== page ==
Trending News

In China, photographs of missing children are printed on bottled water. Here’s why

The company believes the campaign could encourage people to participate in a collective search mission to find those missing children.

By: Trends Desk | Kolkata | Updated: November 13, 2016 11:03 am
missing, missing children, children missing, china, china missing children, china water bottle missing children, china missing children water bottle campaign, china news, world news, latest news, indian express The first batch has information of six missing children. (Source: CCTV News/ Facebook)

Children around world are soft targets for human traffickers and organ harvesting rackets. When a child goes missing, they are often presumed dead by authorities. A Chinese company selling bottled water came up with an innovative idea to assist parents in tracking down their missing ward. The Qingdao-based food company partnered with Baobeihuijia.com, an online database that tracks missing children, to sell the bottled water wrapped with details of missing children, including their photos, CCTV News reported.

The bottles contain information of the missing child, accompanied with a photograph and the parents’ contact details. The company has launched over 500,000 bottles with the slogan – “Baby, come home”. The pictures and information have been printed with permission from the parents, the company said.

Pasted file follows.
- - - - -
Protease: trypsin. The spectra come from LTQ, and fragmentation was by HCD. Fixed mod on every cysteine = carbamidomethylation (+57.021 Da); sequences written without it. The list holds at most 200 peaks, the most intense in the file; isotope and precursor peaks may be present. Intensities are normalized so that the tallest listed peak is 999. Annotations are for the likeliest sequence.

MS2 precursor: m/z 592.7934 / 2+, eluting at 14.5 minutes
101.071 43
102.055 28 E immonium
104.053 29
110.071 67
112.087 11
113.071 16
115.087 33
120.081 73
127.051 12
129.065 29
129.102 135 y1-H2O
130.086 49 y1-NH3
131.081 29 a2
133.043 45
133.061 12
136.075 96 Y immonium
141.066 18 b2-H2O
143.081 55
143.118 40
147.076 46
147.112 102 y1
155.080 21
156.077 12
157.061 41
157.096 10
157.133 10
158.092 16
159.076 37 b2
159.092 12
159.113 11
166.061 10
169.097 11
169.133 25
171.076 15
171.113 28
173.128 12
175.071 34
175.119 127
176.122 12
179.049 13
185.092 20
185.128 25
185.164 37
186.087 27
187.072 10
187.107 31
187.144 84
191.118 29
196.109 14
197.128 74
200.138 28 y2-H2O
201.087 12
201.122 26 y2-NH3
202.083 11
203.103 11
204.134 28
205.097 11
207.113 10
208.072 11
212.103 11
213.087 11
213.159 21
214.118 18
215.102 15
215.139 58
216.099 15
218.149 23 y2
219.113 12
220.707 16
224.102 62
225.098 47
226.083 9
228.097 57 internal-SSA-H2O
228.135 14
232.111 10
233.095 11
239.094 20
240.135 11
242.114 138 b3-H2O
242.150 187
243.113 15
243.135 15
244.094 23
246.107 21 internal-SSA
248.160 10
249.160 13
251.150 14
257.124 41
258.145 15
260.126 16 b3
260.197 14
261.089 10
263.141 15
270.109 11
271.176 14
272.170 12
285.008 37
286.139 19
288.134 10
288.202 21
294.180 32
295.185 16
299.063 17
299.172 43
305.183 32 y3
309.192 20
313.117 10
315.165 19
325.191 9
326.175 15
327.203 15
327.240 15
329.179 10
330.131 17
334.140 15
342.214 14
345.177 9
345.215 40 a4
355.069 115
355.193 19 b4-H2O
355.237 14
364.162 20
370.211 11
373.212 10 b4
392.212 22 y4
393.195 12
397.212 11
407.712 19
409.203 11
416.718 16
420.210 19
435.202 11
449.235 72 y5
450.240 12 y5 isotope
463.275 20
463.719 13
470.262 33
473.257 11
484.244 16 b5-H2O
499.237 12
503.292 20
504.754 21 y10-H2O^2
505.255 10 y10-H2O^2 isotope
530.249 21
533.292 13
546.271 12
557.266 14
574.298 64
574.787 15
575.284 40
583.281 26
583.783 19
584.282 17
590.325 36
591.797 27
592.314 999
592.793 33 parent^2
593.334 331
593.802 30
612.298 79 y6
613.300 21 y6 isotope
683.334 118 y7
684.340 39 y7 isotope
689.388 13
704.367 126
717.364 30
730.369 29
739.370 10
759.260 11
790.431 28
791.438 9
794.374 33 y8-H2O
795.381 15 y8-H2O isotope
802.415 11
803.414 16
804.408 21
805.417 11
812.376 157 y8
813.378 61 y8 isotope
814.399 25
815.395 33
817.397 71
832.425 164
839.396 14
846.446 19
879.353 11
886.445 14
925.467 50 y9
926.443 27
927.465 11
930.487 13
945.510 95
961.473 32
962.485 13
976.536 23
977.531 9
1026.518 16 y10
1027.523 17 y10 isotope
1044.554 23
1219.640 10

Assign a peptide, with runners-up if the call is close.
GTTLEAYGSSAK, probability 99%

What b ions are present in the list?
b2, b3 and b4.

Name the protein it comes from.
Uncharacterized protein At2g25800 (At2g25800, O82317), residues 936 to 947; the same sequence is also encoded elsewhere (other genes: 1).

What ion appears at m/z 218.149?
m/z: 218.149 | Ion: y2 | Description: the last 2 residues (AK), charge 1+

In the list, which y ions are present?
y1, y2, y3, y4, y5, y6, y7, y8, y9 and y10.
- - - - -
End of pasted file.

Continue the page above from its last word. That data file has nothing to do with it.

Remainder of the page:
The bottles are widely being sold at various supermarkets, train stations, airports among other public places to raise awareness and to help the distressed families. According to China National Radio’s website, the numbers of missing children in the country is quite high. Around 200,000 children are reported missing every year. Regardless of the figures, such initiative might boost search operations and let people be more vigilant about their surroundings.

The idea seemed to have evolved from a similar campaign in 1979, when a “father of six-year-old boy in New York City printed his son’s photo and information on milk cartons and distributed to neighbors, hoping he could be found. However, after 20 years, the boy was declared legally dead,” the CCTV report added.